Jean C. Tucker & Associates, LLC
provides communication and educational services to children, adolescents and adults.

Jean C. Tucker, M.Ed., CCC-SLP retired from fulltime practice in 2011. She continues to conduct trainings in several of the programs she has used, consults with other professionals in the field, and works with others to develop more efficient methods of teaching written and spoken language skills.

Jean's associates are Julia W. Higgins, Liz Heron, Ed.D, Lois Bick, and Joanne Hanson, B.S., CCC-SLP. They are well-trained, work independently, and subscribe to the philosophy of:
●   fitting programs to the needs of each student; and
●   learning and applying new research-based approaches and techniques.

Jean and her associates’ research into various programs continues to be motivated by the need to find the best treatment/instructional approaches for students, especially for those who have not achieved success in standard remedial programs.

Their experience has led to the understanding that children are most likely to catch up with their peers when they learn to learn in the same way as children without difficulties. Moreover, when skills and knowledge are secure, students are confident rather than resigned to an inability to learn.

They believe that the goal of treatment/ instructional programs should be to have each student: 1) perform communication and academic tasks at an independent level; 2) function in a regular classroom; and/or 3) perform at a level matching his or her intellectual ability which could be above grade level.

In 2012 Jean and Elizabeth Haughton published:

book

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Essential Word-Knowledge Skills: Teaching a Sight-Word Vocabulary and the Alphabetic Principle (EWKS)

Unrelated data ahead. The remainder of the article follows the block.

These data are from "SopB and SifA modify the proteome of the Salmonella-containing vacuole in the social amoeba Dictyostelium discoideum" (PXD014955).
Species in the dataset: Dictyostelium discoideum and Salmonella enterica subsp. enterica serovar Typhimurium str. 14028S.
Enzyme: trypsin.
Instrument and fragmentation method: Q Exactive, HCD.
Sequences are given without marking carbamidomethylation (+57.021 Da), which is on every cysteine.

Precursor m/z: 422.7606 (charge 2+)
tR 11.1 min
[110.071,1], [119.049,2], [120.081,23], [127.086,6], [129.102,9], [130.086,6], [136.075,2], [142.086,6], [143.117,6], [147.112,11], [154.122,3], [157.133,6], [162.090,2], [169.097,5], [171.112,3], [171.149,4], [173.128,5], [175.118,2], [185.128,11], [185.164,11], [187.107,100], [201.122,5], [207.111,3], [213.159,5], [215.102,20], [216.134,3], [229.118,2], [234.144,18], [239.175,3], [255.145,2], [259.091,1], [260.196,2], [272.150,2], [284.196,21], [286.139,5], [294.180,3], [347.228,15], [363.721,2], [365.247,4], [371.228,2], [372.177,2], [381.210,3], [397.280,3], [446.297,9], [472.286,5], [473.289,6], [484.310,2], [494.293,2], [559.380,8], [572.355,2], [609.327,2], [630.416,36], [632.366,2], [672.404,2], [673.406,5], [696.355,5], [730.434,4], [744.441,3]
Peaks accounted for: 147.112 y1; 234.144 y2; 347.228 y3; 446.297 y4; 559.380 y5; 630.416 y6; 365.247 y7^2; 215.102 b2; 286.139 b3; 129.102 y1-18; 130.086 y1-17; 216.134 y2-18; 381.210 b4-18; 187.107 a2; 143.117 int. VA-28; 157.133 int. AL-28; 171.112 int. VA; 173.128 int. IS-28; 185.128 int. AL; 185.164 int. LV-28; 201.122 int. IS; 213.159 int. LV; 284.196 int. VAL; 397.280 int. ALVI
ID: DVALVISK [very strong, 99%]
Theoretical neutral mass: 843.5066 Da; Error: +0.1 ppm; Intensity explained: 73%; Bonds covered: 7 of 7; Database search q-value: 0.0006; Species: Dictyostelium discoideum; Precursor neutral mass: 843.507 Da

which provides
Effective Kindergarten-to-Adult techniques
and
 Curricular materials
for developmental, ELL, and remedial instruction.


One of the attributes of the English language is that there are too many words to teach one at a time. To know all of the words skilled readers and spellers know, and to reach full academic potential, students must learn how to apply the alphabetic principle.

EWKS Features:
Teacher-provided Phonetic Analysis* by which the explicit correspondence between the spellings of words and how they sound if spoken, leads to the ability to use the alphabetic principle;
Vowel-system knowledge by which vowel sounds are accurately perceived, distinguished, and spelled is a necessary component of applying the alphabetic principle;
Word-knowledge development
by which a corpus of words that all students should be able to read, to spell, and to define is learned and leads to understanding of the structure of the words of English; and
Fluency training by which students learn to apply foundation skills leads to efficient reading and spelling.

*When teachers provide children with the phonetic analysis of words that are being learned, they are providing the "gift" that talented, skilled readers and spellers possess.